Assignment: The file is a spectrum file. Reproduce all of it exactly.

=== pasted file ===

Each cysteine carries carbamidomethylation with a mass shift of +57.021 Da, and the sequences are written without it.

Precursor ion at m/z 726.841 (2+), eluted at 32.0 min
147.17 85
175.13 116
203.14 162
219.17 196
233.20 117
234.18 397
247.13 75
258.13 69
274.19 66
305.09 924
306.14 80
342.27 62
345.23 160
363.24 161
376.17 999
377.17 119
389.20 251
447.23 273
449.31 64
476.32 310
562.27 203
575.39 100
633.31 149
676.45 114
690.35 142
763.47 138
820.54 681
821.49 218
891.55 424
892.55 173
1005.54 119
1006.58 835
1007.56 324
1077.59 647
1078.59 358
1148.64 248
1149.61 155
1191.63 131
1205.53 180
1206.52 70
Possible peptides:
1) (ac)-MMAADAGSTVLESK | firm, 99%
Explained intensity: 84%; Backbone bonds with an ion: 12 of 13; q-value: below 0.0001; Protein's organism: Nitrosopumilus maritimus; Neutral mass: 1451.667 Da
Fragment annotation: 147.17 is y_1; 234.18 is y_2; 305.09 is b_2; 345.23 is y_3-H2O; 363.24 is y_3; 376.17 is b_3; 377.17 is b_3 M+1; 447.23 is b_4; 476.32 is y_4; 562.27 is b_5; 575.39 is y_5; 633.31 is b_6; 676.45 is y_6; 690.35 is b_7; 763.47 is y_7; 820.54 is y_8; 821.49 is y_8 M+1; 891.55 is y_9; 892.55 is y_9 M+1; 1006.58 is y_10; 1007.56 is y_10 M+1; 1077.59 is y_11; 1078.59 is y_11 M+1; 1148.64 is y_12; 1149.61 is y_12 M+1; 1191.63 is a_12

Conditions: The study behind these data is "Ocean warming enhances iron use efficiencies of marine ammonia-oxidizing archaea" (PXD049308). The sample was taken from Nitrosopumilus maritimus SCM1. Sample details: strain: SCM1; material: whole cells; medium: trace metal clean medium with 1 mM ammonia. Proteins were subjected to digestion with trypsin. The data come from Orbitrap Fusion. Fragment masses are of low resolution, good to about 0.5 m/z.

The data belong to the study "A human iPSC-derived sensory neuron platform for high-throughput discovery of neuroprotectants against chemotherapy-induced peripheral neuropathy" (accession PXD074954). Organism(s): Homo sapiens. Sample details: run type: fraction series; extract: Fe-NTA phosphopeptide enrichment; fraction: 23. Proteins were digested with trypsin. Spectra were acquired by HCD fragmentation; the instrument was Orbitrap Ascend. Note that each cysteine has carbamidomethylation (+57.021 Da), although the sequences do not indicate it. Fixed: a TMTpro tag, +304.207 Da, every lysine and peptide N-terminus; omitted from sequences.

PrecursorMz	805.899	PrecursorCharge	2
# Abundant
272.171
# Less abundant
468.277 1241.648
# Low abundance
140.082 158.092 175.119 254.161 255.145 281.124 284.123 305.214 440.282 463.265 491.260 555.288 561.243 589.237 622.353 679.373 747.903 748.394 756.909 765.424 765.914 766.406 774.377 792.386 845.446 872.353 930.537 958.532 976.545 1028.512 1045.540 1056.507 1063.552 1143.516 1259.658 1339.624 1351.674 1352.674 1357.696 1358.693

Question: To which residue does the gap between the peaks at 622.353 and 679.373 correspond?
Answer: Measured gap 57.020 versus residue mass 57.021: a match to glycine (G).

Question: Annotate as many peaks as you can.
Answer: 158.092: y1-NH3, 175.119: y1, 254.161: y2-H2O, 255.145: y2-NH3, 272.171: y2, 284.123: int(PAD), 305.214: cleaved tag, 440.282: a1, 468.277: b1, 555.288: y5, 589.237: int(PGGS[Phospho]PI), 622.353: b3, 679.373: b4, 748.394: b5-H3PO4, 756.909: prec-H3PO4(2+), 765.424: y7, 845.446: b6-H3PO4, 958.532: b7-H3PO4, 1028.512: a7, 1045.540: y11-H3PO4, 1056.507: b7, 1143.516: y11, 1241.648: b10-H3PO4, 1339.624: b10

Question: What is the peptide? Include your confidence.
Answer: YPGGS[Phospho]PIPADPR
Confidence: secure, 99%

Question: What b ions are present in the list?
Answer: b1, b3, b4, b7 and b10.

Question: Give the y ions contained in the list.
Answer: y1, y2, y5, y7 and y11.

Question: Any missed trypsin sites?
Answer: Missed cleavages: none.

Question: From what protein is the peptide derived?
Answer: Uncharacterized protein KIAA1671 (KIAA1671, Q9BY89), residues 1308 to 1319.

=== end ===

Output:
Each cysteine carries carbamidomethylation with a mass shift of +57.021 Da, and the sequences are written without it.

Precursor ion at m/z 726.841 (2+), eluted at 32.0 min
147.17 85
175.13 116
203.14 162
219.17 196
233.20 117
234.18 397
247.13 75
258.13 69
274.19 66
305.09 924
306.14 80
342.27 62
345.23 160
363.24 161
376.17 999
377.17 119
389.20 251
447.23 273
449.31 64
476.32 310
562.27 203
575.39 100
633.31 149
676.45 114
690.35 142
763.47 138
820.54 681
821.49 218
891.55 424
892.55 173
1005.54 119
1006.58 835
1007.56 324
1077.59 647
1078.59 358
1148.64 248
1149.61 155
1191.63 131
1205.53 180
1206.52 70
Possible peptides:
1) (ac)-MMAADAGSTVLESK | firm, 99%
Explained intensity: 84%; Backbone bonds with an ion: 12 of 13; q-value: below 0.0001; Protein's organism: Nitrosopumilus maritimus; Neutral mass: 1451.667 Da
Fragment annotation: 147.17 is y_1; 234.18 is y_2; 305.09 is b_2; 345.23 is y_3-H2O; 363.24 is y_3; 376.17 is b_3; 377.17 is b_3 M+1; 447.23 is b_4; 476.32 is y_4; 562.27 is b_5; 575.39 is y_5; 633.31 is b_6; 676.45 is y_6; 690.35 is b_7; 763.47 is y_7; 820.54 is y_8; 821.49 is y_8 M+1; 891.55 is y_9; 892.55 is y_9 M+1; 1006.58 is y_10; 1007.56 is y_10 M+1; 1077.59 is y_11; 1078.59 is y_11 M+1; 1148.64 is y_12; 1149.61 is y_12 M+1; 1191.63 is a_12

Conditions: The study behind these data is "Ocean warming enhances iron use efficiencies of marine ammonia-oxidizing archaea" (PXD049308). The sample was taken from Nitrosopumilus maritimus SCM1. Sample details: strain: SCM1; material: whole cells; medium: trace metal clean medium with 1 mM ammonia. Proteins were subjected to digestion with trypsin. The data come from Orbitrap Fusion. Fragment masses are of low resolution, good to about 0.5 m/z.

The data belong to the study "A human iPSC-derived sensory neuron platform for high-throughput discovery of neuroprotectants against chemotherapy-induced peripheral neuropathy" (accession PXD074954). Organism(s): Homo sapiens. Sample details: run type: fraction series; extract: Fe-NTA phosphopeptide enrichment; fraction: 23. Proteins were digested with trypsin. Spectra were acquired by HCD fragmentation; the instrument was Orbitrap Ascend. Note that each cysteine has carbamidomethylation (+57.021 Da), although the sequences do not indicate it. Fixed: a TMTpro tag, +304.207 Da, every lysine and peptide N-terminus; omitted from sequences.

PrecursorMz	805.899	PrecursorCharge	2
# Abundant
272.171
# Less abundant
468.277 1241.648
# Low abundance
140.082 158.092 175.119 254.161 255.145 281.124 284.123 305.214 440.282 463.265 491.260 555.288 561.243 589.237 622.353 679.373 747.903 748.394 756.909 765.424 765.914 766.406 774.377 792.386 845.446 872.353 930.537 958.532 976.545 1028.512 1045.540 1056.507 1063.552 1143.516 1259.658 1339.624 1351.674 1352.674 1357.696 1358.693

Question: To which residue does the gap between the peaks at 622.353 and 679.373 correspond?
Answer: Measured gap 57.020 versus residue mass 57.021: a match to glycine (G).

Question: Annotate as many peaks as you can.
Answer: 158.092: y1-NH3, 175.119: y1, 254.161: y2-H2O, 255.145: y2-NH3, 272.171: y2, 284.123: int(PAD), 305.214: cleaved tag, 440.282: a1, 468.277: b1, 555.288: y5, 589.237: int(PGGS[Phospho]PI), 622.353: b3, 679.373: b4, 748.394: b5-H3PO4, 756.909: prec-H3PO4(2+), 765.424: y7, 845.446: b6-H3PO4, 958.532: b7-H3PO4, 1028.512: a7, 1045.540: y11-H3PO4, 1056.507: b7, 1143.516: y11, 1241.648: b10-H3PO4, 1339.624: b10

Question: What is the peptide? Include your confidence.
Answer: YPGGS[Phospho]PIPADPR
Confidence: secure, 99%

Question: What b ions are present in the list?
Answer: b1, b3, b4, b7 and b10.

Question: Give the y ions contained in the list.
Answer: y1, y2, y5, y7 and y11.

Question: Any missed trypsin sites?
Answer: Missed cleavages: none.

Question: From what protein is the peptide derived?
Answer: Uncharacterized protein KIAA1671 (KIAA1671, Q9BY89), residues 1308 to 1319.